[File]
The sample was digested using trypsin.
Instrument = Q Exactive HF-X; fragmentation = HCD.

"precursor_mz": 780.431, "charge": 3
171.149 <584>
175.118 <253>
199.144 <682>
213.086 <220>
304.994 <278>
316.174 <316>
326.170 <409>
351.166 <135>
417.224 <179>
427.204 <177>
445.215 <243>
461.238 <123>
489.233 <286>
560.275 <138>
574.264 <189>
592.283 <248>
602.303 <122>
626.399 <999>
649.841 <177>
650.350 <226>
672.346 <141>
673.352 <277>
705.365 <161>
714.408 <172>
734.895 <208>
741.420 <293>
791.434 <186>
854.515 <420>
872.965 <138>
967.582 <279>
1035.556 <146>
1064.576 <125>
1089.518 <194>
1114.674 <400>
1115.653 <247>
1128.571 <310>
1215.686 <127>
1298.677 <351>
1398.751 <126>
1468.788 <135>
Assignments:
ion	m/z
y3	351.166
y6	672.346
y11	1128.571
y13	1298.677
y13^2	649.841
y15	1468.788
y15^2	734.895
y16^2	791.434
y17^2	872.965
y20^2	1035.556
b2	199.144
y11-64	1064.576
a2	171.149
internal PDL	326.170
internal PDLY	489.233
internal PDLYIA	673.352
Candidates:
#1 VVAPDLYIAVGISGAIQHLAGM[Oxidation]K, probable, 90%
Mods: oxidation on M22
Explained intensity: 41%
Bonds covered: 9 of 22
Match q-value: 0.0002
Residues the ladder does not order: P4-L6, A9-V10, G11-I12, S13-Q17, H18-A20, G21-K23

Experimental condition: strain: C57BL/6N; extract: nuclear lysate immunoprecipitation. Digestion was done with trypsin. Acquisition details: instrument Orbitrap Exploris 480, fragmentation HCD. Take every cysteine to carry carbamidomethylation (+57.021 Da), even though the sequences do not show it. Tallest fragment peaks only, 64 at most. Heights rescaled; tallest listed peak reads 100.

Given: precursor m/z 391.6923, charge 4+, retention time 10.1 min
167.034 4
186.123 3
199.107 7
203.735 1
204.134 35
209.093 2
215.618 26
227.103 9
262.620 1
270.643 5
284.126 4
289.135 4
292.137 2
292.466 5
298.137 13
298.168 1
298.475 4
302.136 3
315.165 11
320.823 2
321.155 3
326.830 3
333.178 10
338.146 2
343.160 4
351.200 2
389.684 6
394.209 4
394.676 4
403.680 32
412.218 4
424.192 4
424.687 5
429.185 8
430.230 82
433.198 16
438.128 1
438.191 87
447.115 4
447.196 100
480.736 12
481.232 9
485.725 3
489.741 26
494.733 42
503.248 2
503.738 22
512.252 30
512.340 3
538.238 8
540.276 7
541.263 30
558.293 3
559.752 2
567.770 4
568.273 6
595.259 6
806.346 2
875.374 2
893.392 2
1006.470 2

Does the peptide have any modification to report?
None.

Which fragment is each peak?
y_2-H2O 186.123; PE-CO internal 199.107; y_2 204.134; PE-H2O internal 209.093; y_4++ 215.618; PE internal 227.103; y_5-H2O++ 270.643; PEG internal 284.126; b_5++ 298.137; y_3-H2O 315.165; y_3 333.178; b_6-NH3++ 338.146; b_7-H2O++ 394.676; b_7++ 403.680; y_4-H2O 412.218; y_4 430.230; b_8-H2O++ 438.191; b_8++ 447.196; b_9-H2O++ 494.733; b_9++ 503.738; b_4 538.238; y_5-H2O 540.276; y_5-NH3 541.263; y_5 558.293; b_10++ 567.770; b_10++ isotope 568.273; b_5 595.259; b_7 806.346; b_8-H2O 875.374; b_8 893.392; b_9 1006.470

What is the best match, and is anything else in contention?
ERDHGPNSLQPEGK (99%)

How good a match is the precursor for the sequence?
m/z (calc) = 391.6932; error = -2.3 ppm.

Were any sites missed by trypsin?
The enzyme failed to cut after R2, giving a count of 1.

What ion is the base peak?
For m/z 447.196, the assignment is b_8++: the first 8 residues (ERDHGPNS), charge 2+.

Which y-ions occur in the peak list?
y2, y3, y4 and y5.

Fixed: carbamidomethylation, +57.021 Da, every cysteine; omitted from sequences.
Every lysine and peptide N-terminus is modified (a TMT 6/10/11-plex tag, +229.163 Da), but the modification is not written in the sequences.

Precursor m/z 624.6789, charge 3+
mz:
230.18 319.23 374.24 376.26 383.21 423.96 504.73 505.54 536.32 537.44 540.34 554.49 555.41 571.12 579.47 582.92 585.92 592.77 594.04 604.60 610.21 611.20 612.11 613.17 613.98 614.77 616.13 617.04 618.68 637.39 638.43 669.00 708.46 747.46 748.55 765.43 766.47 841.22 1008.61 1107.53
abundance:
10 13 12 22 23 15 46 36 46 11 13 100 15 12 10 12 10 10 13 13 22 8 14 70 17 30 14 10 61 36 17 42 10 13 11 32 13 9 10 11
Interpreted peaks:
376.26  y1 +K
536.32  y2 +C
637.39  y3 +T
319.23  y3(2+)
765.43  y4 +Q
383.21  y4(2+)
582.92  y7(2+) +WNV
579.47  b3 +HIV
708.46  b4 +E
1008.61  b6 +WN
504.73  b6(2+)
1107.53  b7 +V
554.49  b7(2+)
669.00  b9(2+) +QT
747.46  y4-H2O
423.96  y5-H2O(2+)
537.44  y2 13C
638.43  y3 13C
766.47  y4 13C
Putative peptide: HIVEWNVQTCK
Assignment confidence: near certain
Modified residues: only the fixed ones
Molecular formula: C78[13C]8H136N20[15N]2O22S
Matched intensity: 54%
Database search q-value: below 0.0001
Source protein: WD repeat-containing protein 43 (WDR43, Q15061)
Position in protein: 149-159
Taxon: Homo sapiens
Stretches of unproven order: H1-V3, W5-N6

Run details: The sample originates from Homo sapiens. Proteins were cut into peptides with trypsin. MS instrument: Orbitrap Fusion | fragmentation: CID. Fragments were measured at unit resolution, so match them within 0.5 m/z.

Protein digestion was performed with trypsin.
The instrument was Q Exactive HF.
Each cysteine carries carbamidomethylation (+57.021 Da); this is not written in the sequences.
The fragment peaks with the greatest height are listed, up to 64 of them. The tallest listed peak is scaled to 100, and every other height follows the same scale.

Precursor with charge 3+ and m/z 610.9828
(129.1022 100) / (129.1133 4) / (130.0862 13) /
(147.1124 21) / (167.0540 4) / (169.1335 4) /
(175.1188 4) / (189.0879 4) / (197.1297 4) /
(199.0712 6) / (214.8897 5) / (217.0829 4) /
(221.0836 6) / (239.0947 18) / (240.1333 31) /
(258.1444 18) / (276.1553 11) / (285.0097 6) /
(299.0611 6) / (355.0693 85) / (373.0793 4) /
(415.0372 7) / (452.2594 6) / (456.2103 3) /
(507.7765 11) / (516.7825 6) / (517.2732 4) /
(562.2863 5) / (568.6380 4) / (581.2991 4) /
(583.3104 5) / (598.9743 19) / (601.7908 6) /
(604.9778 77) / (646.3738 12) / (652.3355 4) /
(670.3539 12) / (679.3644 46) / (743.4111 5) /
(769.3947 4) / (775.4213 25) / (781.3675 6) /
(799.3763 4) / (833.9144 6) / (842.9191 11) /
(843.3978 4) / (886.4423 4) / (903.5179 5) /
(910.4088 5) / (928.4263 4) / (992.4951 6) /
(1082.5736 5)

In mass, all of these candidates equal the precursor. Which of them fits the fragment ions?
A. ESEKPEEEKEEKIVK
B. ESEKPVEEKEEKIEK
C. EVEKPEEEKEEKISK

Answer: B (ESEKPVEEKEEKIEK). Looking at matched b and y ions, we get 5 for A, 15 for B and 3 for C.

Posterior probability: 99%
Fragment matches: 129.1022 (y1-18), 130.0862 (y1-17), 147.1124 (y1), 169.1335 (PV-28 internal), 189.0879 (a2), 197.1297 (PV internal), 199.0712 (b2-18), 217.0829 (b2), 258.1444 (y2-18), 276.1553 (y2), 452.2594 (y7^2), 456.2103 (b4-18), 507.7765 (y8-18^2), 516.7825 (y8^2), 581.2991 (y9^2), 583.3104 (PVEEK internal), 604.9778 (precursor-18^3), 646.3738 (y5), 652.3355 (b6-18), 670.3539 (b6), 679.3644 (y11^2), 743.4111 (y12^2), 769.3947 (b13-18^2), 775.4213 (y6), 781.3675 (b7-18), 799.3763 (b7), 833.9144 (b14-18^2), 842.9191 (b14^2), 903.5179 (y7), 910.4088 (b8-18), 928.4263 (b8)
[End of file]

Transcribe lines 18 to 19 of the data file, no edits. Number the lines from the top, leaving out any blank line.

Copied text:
574.264 <189>
592.283 <248>